A collision of two planes in the course of the Veterans Day air show in Dallas – The Denver Post


LM OTERO and JILL BLEED (Associated Press)

DALLAS (AP) – Two historic military planes collided and crashed into the bottom on Saturday on the Dallas air show, exploding right into a ball of flames and sending plumes of black smoke billowing into the sky. It was not clear how many individuals were on board the planes.

Rescue teams raced to the crash site on the Dallas Executive Airport, roughly 16 kilometers from the town center. The footage from the scene showed a crumpled wreckage of planes in a grassy area, apparently on the outskirts of the airport. The Dallas Fire-Rescue told The Dallas Morning News that no injuries to people on the bottom were reported.

Anthony Montoya saw a collision between two planes.

“I used to be just standing there. I used to be in complete shock and disbelief, ”said Montoya, 27, who attended the air show with a friend. “Everyone across the throttle. Everyone was crying. Everyone was shocked. “

Officials would not say how many individuals were on board the planes, but Hank Coates, president of the corporate that hosted the air show, said one in every of the planes, the B-17 Flying Fortress bomber, typically has a crew of 4 to 5. The second, the P-63 Kingcobra fighter, has one pilot.

There have been no paying customers on the plane, said Coates of the Commemorative Air Force, which also owned the planes. He said their planes are operated by highly trained volunteers, often retired pilots.

Dallas Mayor Eric Johnson said the National Transportation Safety Board took control of the crash site with help from local police and fire brigades.

“Movies are painful,” Johnson said on Twitter.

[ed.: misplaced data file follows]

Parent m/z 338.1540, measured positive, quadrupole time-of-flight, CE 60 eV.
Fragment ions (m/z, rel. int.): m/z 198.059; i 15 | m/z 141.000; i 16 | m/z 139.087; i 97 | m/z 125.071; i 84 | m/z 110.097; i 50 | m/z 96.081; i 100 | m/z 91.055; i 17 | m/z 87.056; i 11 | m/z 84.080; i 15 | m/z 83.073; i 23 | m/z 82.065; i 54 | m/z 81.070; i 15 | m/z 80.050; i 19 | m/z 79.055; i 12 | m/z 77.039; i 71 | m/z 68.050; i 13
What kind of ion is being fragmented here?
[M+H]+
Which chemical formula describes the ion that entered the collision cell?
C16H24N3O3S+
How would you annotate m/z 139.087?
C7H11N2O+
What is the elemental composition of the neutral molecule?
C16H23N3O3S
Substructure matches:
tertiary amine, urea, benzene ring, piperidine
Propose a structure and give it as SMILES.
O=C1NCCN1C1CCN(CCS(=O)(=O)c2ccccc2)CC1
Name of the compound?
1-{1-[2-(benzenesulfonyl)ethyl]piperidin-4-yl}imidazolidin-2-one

The planes collided and crashed around 1:20 pm, the Federal Aviation Administration said in an announcement. The collision occurred in the course of the Commemorative Air Force Wings Over Dallas show.

Victoria Yeager, widow of the famous Air Force test pilot Chuck Yeager, and the pilot herself, also attended the show. She couldn’t see the collision, but she did see the wreck on fire.

“It was powdered,” said Yeager, 64, from Fort Value.

“We just hoped all of them got out, but we knew they would not,” she said of those on board.

The B-17, a large four-engine bomber, was a cornerstone of the US Air Force during World War II and is one of the crucial famous combat aircraft in US history. The Kingcobra, an American fighter plane, was mainly utilized by Soviet troops in the course of the war. A lot of the B-17s were scrapped at the tip of World War II, and only a handful have survived to this present day, largely on display in museums and airshows, in keeping with Boeing.

Several videos posted on social media showed that the fighter appears to fly into the bomber, causing it to quickly crash into the bottom and launch a big ball of fireplace and smoke.

“It was really scary,” 37-year-old Aubrey Anne Young of Leander. Texas that saw the crash. Her children were within the hangar with their father when it happened. “Still attempting to figure it out.”

The girl next to Young is crying and screaming hysterically on the video Young uploaded to her Facebook page.

The security of air shows – especially with older military planes – has been a difficulty for years. In 2011, 11 people were killed in Reno, Nevada when a P-51 Mustang hit viewers. In 2019, a bomber crashed in Hartford, Connecticut, killing seven people. The NTSB then said it had investigated 21 crashes since 1982 involving WWII bombers, killing 23 people.

Wings Over Dallas advertises itself because the “US Premier World War II Airshow,” in keeping with the web site promoting the event. The show was scheduled for November 11-13, the weekend of Veterans Day, and visitors were to see greater than 40 planes from World War II. Saturday’s afternoon flight show schedule included a “bomber parade” and “fighter escort” wherein the B-17s and P-63s participated.

Videos from previous Wings Over Dallas events show old combat planes flying low, sometimes in close formation, during simulated fire or bombing. The videos also show planes performing aerobatic acrobatics.

The FAA has also opened an investigation, officials said.


Bleeding reported from Little Rock, Arkansas

Source link


Please enter your comment!
Please enter your name here